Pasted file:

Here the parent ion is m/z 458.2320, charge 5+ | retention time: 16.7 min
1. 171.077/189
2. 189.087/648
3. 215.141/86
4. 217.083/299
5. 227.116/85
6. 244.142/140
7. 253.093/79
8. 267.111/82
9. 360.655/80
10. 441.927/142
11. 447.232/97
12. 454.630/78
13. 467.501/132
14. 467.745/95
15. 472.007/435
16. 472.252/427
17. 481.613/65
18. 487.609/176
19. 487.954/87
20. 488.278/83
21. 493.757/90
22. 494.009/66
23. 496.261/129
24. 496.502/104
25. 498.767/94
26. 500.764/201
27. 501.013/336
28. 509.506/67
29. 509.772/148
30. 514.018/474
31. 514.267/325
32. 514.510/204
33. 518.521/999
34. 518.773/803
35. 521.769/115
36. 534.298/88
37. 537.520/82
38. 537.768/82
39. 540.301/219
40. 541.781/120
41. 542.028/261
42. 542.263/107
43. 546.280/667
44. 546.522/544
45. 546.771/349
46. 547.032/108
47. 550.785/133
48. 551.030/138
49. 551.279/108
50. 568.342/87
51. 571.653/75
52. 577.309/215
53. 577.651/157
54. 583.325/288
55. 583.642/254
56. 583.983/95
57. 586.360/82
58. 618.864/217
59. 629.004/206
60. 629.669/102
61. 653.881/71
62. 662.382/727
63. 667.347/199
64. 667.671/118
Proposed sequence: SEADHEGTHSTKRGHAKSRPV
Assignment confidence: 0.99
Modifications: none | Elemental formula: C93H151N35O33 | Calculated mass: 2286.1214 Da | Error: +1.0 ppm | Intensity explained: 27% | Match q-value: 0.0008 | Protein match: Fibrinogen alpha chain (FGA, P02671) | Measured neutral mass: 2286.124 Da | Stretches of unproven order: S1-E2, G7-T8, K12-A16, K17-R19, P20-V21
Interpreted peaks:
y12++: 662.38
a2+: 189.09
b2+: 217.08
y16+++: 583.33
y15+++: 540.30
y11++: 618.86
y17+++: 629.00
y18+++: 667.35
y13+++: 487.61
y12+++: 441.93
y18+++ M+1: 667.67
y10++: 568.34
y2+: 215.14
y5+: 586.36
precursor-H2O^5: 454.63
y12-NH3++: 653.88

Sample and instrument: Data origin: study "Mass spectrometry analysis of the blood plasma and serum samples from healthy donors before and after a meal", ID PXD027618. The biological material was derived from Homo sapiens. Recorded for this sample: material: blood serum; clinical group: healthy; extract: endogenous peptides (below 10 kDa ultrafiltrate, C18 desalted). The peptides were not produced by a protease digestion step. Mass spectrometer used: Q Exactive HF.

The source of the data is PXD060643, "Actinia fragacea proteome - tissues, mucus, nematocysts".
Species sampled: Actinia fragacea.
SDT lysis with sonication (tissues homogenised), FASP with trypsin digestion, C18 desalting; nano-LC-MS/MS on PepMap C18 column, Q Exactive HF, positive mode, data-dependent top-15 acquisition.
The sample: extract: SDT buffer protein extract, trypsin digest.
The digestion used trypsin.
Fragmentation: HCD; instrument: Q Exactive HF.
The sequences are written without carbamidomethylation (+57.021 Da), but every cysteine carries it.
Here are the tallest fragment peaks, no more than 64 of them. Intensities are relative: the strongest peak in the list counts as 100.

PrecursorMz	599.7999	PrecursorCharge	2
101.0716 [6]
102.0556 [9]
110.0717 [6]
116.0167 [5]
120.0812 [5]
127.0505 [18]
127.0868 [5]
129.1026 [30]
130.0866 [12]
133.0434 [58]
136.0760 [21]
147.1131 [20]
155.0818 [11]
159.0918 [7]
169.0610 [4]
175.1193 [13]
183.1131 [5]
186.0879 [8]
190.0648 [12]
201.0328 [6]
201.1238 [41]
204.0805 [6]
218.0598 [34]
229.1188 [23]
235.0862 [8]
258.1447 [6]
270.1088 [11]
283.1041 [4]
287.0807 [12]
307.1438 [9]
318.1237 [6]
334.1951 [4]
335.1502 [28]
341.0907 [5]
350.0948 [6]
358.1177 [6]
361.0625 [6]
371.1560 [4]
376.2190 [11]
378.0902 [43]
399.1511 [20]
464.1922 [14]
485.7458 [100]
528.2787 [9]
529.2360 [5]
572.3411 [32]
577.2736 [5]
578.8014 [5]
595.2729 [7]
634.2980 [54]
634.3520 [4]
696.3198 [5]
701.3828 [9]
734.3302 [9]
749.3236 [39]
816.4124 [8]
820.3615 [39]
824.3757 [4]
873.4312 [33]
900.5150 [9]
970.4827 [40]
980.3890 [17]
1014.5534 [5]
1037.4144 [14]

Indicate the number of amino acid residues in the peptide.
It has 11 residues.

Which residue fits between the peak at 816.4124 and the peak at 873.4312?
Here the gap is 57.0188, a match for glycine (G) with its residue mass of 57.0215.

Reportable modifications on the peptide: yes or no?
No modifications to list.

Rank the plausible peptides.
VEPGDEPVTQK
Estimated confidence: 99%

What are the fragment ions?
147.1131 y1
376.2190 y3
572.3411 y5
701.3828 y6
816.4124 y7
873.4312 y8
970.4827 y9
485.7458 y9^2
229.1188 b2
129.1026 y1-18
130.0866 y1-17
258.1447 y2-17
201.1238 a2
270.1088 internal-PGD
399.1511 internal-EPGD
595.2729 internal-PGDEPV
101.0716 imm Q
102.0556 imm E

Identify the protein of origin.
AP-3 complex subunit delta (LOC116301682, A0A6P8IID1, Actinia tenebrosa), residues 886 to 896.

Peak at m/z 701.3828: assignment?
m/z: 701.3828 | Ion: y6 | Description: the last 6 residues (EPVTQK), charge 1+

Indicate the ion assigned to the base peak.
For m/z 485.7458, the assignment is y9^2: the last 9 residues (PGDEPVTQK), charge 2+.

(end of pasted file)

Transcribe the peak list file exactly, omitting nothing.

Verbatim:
Here the parent ion is m/z 458.2320, charge 5+ | retention time: 16.7 min
1. 171.077/189
2. 189.087/648
3. 215.141/86
4. 217.083/299
5. 227.116/85
6. 244.142/140
7. 253.093/79
8. 267.111/82
9. 360.655/80
10. 441.927/142
11. 447.232/97
12. 454.630/78
13. 467.501/132
14. 467.745/95
15. 472.007/435
16. 472.252/427
17. 481.613/65
18. 487.609/176
19. 487.954/87
20. 488.278/83
21. 493.757/90
22. 494.009/66
23. 496.261/129
24. 496.502/104
25. 498.767/94
26. 500.764/201
27. 501.013/336
28. 509.506/67
29. 509.772/148
30. 514.018/474
31. 514.267/325
32. 514.510/204
33. 518.521/999
34. 518.773/803
35. 521.769/115
36. 534.298/88
37. 537.520/82
38. 537.768/82
39. 540.301/219
40. 541.781/120
41. 542.028/261
42. 542.263/107
43. 546.280/667
44. 546.522/544
45. 546.771/349
46. 547.032/108
47. 550.785/133
48. 551.030/138
49. 551.279/108
50. 568.342/87
51. 571.653/75
52. 577.309/215
53. 577.651/157
54. 583.325/288
55. 583.642/254
56. 583.983/95
57. 586.360/82
58. 618.864/217
59. 629.004/206
60. 629.669/102
61. 653.881/71
62. 662.382/727
63. 667.347/199
64. 667.671/118
Proposed sequence: SEADHEGTHSTKRGHAKSRPV
Assignment confidence: 0.99
Modifications: none | Elemental formula: C93H151N35O33 | Calculated mass: 2286.1214 Da | Error: +1.0 ppm | Intensity explained: 27% | Match q-value: 0.0008 | Protein match: Fibrinogen alpha chain (FGA, P02671) | Measured neutral mass: 2286.124 Da | Stretches of unproven order: S1-E2, G7-T8, K12-A16, K17-R19, P20-V21
Interpreted peaks:
y12++: 662.38
a2+: 189.09
b2+: 217.08
y16+++: 583.33
y15+++: 540.30
y11++: 618.86
y17+++: 629.00
y18+++: 667.35
y13+++: 487.61
y12+++: 441.93
y18+++ M+1: 667.67
y10++: 568.34
y2+: 215.14
y5+: 586.36
precursor-H2O^5: 454.63
y12-NH3++: 653.88

Sample and instrument: Data origin: study "Mass spectrometry analysis of the blood plasma and serum samples from healthy donors before and after a meal", ID PXD027618. The biological material was derived from Homo sapiens. Recorded for this sample: material: blood serum; clinical group: healthy; extract: endogenous peptides (below 10 kDa ultrafiltrate, C18 desalted). The peptides were not produced by a protease digestion step. Mass spectrometer used: Q Exactive HF.

The source of the data is PXD060643, "Actinia fragacea proteome - tissues, mucus, nematocysts".
Species sampled: Actinia fragacea.
SDT lysis with sonication (tissues homogenised), FASP with trypsin digestion, C18 desalting; nano-LC-MS/MS on PepMap C18 column, Q Exactive HF, positive mode, data-dependent top-15 acquisition.
The sample: extract: SDT buffer protein extract, trypsin digest.
The digestion used trypsin.
Fragmentation: HCD; instrument: Q Exactive HF.
The sequences are written without carbamidomethylation (+57.021 Da), but every cysteine carries it.
Here are the tallest fragment peaks, no more than 64 of them. Intensities are relative: the strongest peak in the list counts as 100.

PrecursorMz	599.7999	PrecursorCharge	2
101.0716 [6]
102.0556 [9]
110.0717 [6]
116.0167 [5]
120.0812 [5]
127.0505 [18]
127.0868 [5]
129.1026 [30]
130.0866 [12]
133.0434 [58]
136.0760 [21]
147.1131 [20]
155.0818 [11]
159.0918 [7]
169.0610 [4]
175.1193 [13]
183.1131 [5]
186.0879 [8]
190.0648 [12]
201.0328 [6]
201.1238 [41]
204.0805 [6]
218.0598 [34]
229.1188 [23]
235.0862 [8]
258.1447 [6]
270.1088 [11]
283.1041 [4]
287.0807 [12]
307.1438 [9]
318.1237 [6]
334.1951 [4]
335.1502 [28]
341.0907 [5]
350.0948 [6]
358.1177 [6]
361.0625 [6]
371.1560 [4]
376.2190 [11]
378.0902 [43]
399.1511 [20]
464.1922 [14]
485.7458 [100]
528.2787 [9]
529.2360 [5]
572.3411 [32]
577.2736 [5]
578.8014 [5]
595.2729 [7]
634.2980 [54]
634.3520 [4]
696.3198 [5]
701.3828 [9]
734.3302 [9]
749.3236 [39]
816.4124 [8]
820.3615 [39]
824.3757 [4]
873.4312 [33]
900.5150 [9]
970.4827 [40]
980.3890 [17]
1014.5534 [5]
1037.4144 [14]

Indicate the number of amino acid residues in the peptide.
It has 11 residues.

Which residue fits between the peak at 816.4124 and the peak at 873.4312?
Here the gap is 57.0188, a match for glycine (G) with its residue mass of 57.0215.

Reportable modifications on the peptide: yes or no?
No modifications to list.

Rank the plausible peptides.
VEPGDEPVTQK
Estimated confidence: 99%

What are the fragment ions?
147.1131 y1
376.2190 y3
572.3411 y5
701.3828 y6
816.4124 y7
873.4312 y8
970.4827 y9
485.7458 y9^2
229.1188 b2
129.1026 y1-18
130.0866 y1-17
258.1447 y2-17
201.1238 a2
270.1088 internal-PGD
399.1511 internal-EPGD
595.2729 internal-PGDEPV
101.0716 imm Q
102.0556 imm E

Identify the protein of origin.
AP-3 complex subunit delta (LOC116301682, A0A6P8IID1, Actinia tenebrosa), residues 886 to 896.

Peak at m/z 701.3828: assignment?
m/z: 701.3828 | Ion: y6 | Description: the last 6 residues (EPVTQK), charge 1+

Indicate the ion assigned to the base peak.
For m/z 485.7458, the assignment is y9^2: the last 9 residues (PGDEPVTQK), charge 2+.